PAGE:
Did you know that religion in Laos (ສາທາລະນະລັດ ປະຊາທິປະໄຕ ປະຊາຊົນລາວ) is as diverse as the country’s geography?
Apart from the national capital Vientiane (Viangchan – ວຽງຈັນ), and some other cities like Savannakhet and Luang Prabang, most of the country is rural land tied closely to nature. This is probably one of the reasons why Laotians are religious as well as ritualistic people. Interesting, right?
Beliefs And Religions In Laos
The majority of South East Asia is inhabited by adherents of Islam, followed closely by Buddhists and Hindus. Laos, however, is a Buddhist-majority nation, with more than 50% of its population being Theravada Buddhists. Theravada Buddhism (ພຸດທະສາສະໜາ) was the state religion of the ruling kingdom of Laos before the country became a socialist republic.
In Laos, the clergy, called Sangha (ສັງຂານ), and the order of the Buddhist monks enjoy a stature similar to the political hierarchy of the country. Doesn’t that sound interesting? But before we dive into the religious communities residing in Laos, let us first take a cursory look at the country’s ethnic demographics. Because, yes, demographics play quite a significant role in the Laotian ethnic-religious context.
Different Religions In Laos
There are 48 ethnic minority groups in Laos that follow the Tai folk religion or the ‘religion of the spirits’ (sasna phi – ສາສນາຜີ). Most of its followers are the Tai people from the country’s northern regions, such as the Thai Dam and Thai Daeng. Mon-Khmer and Tibeto-Burman groups also have followers of this religion amongst them.
Apart from this and Theravada Buddhism, the remaining Laotians are the Roman Catholics, Protestants, Muslims, Baha’is, Mahayana Buddhists, and a small number of Confucianists, among other religious groups. Hindus and Jews form a minute minority religion in the country. Let us find out about the main religions practiced in Laos.
Buddhism In Laos
Buddhism came to this country in the eighth century by the monks of the Mon ethnicity. By the 14th century, it had flourished thanks to the patronage of many Laotian kings. 5000 Buddhist temples belonging to Theravada and Mahayana Buddhist groups standing tall in the country today are proof enough. Pha That Luang stupa (Pha Thadruang – ຜາທາດຫຼວງ) is the most significant and sacred Buddhist temple in the country. This Lao-style stupa is situated in Vientiane and is the focal point of the That Luang festival.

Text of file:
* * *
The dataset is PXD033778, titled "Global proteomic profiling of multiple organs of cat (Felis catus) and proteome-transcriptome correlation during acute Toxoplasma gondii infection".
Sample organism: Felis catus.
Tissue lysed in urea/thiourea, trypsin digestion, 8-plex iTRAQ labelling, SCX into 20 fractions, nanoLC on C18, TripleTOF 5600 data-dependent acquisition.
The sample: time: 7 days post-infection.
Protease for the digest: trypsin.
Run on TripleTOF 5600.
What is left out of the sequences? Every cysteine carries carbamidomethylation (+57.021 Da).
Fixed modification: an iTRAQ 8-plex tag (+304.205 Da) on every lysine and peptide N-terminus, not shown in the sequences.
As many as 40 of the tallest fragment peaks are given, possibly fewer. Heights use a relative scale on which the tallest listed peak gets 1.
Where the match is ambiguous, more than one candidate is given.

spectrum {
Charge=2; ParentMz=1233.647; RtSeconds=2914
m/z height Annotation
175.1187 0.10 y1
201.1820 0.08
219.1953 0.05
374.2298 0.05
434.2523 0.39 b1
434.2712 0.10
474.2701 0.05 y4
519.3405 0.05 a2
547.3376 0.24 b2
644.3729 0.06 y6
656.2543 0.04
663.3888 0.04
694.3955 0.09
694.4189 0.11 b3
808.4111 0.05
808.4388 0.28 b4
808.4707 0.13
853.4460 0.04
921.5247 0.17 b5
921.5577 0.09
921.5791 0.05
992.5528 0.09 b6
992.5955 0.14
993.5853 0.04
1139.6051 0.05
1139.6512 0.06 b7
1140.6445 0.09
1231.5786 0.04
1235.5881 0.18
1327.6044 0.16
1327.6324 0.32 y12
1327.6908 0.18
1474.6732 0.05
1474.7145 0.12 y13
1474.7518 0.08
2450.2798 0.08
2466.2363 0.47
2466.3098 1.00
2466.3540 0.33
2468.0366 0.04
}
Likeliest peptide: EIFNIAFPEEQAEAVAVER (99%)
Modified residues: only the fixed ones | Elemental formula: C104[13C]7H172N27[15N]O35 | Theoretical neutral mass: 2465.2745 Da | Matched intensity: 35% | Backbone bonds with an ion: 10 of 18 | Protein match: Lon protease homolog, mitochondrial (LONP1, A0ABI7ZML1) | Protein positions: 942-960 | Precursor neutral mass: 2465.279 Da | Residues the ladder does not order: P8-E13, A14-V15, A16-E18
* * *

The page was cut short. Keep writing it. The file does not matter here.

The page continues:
Almost every Buddhist man spends some time in his life, even if only for a few days, as a novice (unordained monk) at local Buddhist temples or Vats (ວັດ). These men mainly belong to the Lao Loum and Lao Lom ethnic groups. At the age of 20, they are ordained as monks and are expected to abide by the many rules laid down by the Sangha.
It is a profoundly sublime sight to see the saffron-robed monks (Phrasong – ພຣະສົງ) carrying a large alms bowl and walking in a straight line early in the morning. Locals line up by the roadside, kneeling before the monks, to make an offering of sticky rice. This entire ceremony is known as Sai Bat or Tak Bat.
Some women, particularly widows, also join the Sangha and are known as Buddhist nuns (Phikkuni – ຜາທາດຫຼວງ). These men and women resolve to live a contemplative and ascetic life and learn to practice detachment or liberation (Kan Podpony – ການປົດປ່ອຍ) – the basic tenet of the Buddha’s preaching.